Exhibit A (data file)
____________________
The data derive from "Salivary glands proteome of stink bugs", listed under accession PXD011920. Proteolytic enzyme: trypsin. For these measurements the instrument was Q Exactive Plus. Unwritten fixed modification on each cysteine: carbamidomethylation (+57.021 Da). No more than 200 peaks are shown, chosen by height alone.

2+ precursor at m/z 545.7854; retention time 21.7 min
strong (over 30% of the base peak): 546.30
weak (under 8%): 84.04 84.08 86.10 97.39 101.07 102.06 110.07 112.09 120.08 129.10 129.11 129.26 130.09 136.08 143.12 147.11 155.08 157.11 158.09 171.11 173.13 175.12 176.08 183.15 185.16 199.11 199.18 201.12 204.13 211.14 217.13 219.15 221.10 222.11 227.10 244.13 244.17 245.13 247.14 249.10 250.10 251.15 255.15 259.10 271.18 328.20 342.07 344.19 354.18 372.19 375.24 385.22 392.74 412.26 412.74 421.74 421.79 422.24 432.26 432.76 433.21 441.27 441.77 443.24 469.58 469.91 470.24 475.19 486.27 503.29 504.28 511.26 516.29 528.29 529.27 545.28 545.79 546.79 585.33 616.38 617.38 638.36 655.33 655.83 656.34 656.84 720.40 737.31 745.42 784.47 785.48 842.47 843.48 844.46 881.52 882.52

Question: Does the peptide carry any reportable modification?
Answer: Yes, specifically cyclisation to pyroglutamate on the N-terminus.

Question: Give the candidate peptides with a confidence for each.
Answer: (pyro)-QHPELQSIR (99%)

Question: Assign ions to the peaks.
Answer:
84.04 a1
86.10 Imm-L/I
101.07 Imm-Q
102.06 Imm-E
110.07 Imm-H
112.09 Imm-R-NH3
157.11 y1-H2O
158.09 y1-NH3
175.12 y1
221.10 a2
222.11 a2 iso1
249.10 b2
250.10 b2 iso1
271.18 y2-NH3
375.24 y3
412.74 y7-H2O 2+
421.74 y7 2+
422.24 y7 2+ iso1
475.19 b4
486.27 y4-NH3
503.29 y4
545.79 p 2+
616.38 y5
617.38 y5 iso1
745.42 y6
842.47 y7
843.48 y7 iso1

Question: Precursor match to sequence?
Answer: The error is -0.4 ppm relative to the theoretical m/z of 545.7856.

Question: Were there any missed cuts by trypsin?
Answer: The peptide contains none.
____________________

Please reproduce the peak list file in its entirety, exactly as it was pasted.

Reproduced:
The data derive from "Salivary glands proteome of stink bugs", listed under accession PXD011920. Proteolytic enzyme: trypsin. For these measurements the instrument was Q Exactive Plus. Unwritten fixed modification on each cysteine: carbamidomethylation (+57.021 Da). No more than 200 peaks are shown, chosen by height alone.

2+ precursor at m/z 545.7854; retention time 21.7 min
strong (over 30% of the base peak): 546.30
weak (under 8%): 84.04 84.08 86.10 97.39 101.07 102.06 110.07 112.09 120.08 129.10 129.11 129.26 130.09 136.08 143.12 147.11 155.08 157.11 158.09 171.11 173.13 175.12 176.08 183.15 185.16 199.11 199.18 201.12 204.13 211.14 217.13 219.15 221.10 222.11 227.10 244.13 244.17 245.13 247.14 249.10 250.10 251.15 255.15 259.10 271.18 328.20 342.07 344.19 354.18 372.19 375.24 385.22 392.74 412.26 412.74 421.74 421.79 422.24 432.26 432.76 433.21 441.27 441.77 443.24 469.58 469.91 470.24 475.19 486.27 503.29 504.28 511.26 516.29 528.29 529.27 545.28 545.79 546.79 585.33 616.38 617.38 638.36 655.33 655.83 656.34 656.84 720.40 737.31 745.42 784.47 785.48 842.47 843.48 844.46 881.52 882.52

Question: Does the peptide carry any reportable modification?
Answer: Yes, specifically cyclisation to pyroglutamate on the N-terminus.

Question: Give the candidate peptides with a confidence for each.
Answer: (pyro)-QHPELQSIR (99%)

Question: Assign ions to the peaks.
Answer:
84.04 a1
86.10 Imm-L/I
101.07 Imm-Q
102.06 Imm-E
110.07 Imm-H
112.09 Imm-R-NH3
157.11 y1-H2O
158.09 y1-NH3
175.12 y1
221.10 a2
222.11 a2 iso1
249.10 b2
250.10 b2 iso1
271.18 y2-NH3
375.24 y3
412.74 y7-H2O 2+
421.74 y7 2+
422.24 y7 2+ iso1
475.19 b4
486.27 y4-NH3
503.29 y4
545.79 p 2+
616.38 y5
617.38 y5 iso1
745.42 y6
842.47 y7
843.48 y7 iso1

Question: Precursor match to sequence?
Answer: The error is -0.4 ppm relative to the theoretical m/z of 545.7856.

Question: Were there any missed cuts by trypsin?
Answer: The peptide contains none.